How often this late-night screaming would occur is unknown, but apparently it happened often enough that Boothby gained a reputation among the guests. Only the most recent tenants ever bothered to venture out into the dark corridors when Boothby began crying out in the night. Soon, they too learned to ignore the chilling sounds. And so it went for the next two years. Whispers spread throughout the city that Boothby had been moving from town to town along the Mississippi, always hoping to stay one step ahead of the ghostly attackers who pursued him. He was dismissed as a lunatic but perhaps Tom Boothby was not as crazy as everyone believed that he was…

One night, Boothby’s screams were different than in the past. Instead of his crying that the Indians were coming to kill him – this time, they had found him! In fact, as Boothby yelled for help, he stated that the savages were strangling him! If his screams roused anyone that night, they did not come to his aid. The other guests had been awakened so many times before that they had trained themselves to simply ignore the ruckus. Perhaps they flinched in their sleep at the urgency of Boothby’s call but if they did, they did not come to help him.

The next day passed like all of the others. The young man who came to deliver Boothby’s meals picked up the empty tray and left a full one, just as he always did. It would not be until the following morning when he realized something was wrong. The tray from the day before had been untouched, something which had never happened in the previous two years. Concerned, (probably more for his future salary than for Boothby’s welfare) the young man fetched the owner of the hotel, who opened the door to Boothby’s room. They found the old man inside, sprawled sideways across the bed. His night shirt was ripped and torn, as if he had been involved in a struggle, and his one good eye stared wide with fright.

The Indians were strangling him, Boothby had screamed – but it was the man’s own good hand that was so tightly holding his throat!

As the years have passed, it has been said that Tom Boothby has never rested. His cries and frantic footsteps have often been heard in the house and still continue to echo there today. During the period when the Mansion House was still used as a hotel, it was said that only guests who were unaware of the story of Tom Boothby were given his old room. That way, when they were awakened by the sounds of his spirit screaming in the darkness, they would think that it was coming from some other room!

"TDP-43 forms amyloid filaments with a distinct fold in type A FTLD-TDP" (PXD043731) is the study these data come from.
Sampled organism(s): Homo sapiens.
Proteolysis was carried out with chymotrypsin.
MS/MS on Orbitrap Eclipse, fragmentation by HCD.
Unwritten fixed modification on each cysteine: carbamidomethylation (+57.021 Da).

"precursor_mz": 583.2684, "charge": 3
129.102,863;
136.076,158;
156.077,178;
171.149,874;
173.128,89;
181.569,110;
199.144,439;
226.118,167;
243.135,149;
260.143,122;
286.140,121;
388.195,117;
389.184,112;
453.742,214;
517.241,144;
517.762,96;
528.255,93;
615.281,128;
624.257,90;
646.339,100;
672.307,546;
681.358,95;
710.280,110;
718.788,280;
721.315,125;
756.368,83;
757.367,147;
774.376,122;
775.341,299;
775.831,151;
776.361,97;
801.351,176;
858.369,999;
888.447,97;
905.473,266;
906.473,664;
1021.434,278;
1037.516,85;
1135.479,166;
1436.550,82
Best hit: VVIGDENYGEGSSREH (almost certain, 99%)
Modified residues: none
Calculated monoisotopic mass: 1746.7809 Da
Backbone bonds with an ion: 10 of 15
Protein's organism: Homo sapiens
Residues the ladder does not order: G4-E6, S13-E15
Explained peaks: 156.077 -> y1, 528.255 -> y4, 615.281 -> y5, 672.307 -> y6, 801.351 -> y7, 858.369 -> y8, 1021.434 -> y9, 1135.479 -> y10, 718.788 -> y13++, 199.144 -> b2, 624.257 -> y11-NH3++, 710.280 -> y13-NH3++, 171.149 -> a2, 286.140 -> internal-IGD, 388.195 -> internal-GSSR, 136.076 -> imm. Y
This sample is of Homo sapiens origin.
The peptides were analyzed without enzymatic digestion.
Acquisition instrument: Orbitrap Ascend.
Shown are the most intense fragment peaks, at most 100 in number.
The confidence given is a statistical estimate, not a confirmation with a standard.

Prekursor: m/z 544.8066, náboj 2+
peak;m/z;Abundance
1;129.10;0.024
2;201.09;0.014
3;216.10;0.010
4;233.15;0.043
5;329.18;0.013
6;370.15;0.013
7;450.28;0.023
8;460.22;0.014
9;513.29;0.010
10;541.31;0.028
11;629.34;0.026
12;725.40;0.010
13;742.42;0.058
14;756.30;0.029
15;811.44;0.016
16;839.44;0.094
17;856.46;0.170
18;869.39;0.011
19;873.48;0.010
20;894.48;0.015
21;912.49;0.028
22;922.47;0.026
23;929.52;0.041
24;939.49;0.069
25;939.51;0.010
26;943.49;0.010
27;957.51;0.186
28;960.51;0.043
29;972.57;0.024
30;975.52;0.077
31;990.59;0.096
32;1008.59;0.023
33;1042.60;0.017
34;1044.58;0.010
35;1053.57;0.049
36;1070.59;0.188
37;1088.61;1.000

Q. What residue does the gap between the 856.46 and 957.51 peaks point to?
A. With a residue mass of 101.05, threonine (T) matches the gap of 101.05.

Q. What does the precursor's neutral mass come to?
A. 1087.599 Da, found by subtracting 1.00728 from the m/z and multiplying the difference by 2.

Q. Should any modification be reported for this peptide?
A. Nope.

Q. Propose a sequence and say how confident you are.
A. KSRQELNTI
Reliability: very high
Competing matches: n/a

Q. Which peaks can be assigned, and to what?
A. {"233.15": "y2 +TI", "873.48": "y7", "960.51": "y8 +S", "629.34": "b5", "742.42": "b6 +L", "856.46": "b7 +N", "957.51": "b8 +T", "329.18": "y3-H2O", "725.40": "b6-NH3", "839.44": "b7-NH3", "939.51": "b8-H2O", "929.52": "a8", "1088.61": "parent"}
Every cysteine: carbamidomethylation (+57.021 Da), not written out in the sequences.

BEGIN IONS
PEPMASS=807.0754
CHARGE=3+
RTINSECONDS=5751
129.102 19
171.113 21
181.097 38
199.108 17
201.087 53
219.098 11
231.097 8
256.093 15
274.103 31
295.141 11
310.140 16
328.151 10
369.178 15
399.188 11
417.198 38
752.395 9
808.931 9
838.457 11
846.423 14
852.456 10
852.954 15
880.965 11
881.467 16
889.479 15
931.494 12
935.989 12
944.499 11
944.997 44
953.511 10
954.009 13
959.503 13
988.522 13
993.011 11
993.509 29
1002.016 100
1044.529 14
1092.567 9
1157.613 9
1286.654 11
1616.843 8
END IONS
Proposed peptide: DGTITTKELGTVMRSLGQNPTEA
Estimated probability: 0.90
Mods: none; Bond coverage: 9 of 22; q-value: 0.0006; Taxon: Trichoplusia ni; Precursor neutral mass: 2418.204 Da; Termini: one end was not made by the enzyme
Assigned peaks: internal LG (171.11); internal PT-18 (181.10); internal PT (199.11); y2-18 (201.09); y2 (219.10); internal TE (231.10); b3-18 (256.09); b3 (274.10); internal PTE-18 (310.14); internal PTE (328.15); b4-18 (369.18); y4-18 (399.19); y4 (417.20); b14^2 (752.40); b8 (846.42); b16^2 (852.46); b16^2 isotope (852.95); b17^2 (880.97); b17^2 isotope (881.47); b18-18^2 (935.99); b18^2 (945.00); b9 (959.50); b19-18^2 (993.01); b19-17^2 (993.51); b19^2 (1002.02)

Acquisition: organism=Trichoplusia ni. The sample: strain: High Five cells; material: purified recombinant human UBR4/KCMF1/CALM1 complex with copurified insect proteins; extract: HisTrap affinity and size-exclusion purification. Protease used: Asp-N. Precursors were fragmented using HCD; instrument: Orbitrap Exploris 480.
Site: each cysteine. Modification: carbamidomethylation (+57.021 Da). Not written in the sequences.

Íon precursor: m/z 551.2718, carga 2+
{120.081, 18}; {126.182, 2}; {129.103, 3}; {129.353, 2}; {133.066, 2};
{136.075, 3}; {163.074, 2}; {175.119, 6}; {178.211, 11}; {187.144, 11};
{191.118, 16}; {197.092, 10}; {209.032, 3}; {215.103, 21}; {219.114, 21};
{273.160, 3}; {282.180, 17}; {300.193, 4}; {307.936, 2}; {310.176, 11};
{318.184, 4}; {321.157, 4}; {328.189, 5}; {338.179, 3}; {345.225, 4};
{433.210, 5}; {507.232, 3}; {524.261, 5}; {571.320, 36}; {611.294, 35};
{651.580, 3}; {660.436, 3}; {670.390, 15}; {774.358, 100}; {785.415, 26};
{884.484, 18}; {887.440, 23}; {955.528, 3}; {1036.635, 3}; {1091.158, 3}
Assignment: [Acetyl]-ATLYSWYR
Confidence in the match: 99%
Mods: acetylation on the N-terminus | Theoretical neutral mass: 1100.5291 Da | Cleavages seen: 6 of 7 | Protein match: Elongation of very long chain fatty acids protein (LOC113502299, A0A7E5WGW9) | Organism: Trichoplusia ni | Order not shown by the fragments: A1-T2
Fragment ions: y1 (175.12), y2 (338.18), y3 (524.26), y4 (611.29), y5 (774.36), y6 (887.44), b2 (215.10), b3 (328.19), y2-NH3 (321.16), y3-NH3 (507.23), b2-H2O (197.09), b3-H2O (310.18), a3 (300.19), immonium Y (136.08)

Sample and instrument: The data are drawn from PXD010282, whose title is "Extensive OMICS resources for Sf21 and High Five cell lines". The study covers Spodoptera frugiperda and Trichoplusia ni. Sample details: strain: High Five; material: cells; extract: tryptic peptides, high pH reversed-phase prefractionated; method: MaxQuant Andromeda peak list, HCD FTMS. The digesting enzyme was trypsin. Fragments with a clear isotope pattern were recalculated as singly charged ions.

The house today is leased as private apartments and is not open to the public, however this does not stop new stories about Tom Boothby from being told. In October 2000, I was chatting with some new arrivals in Alton and they were telling me about the strange incidents that were taking place in their new home. They described the sound of a man’s footsteps and even the sound of cries that were sometimes heard in the night. I asked them where they lived and to my surprise, they gave the address of the Mansion House. They also stated that their apartment was downstairs – in the back, left corner of the building!

“Have you ever heard the story of Tom Boothby?” I asked them.

They told me that they had not, so I proceeded to scare them right into looking for a new place to live!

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© Copyright 2007 by Troy Taylor. All Rights Reserved.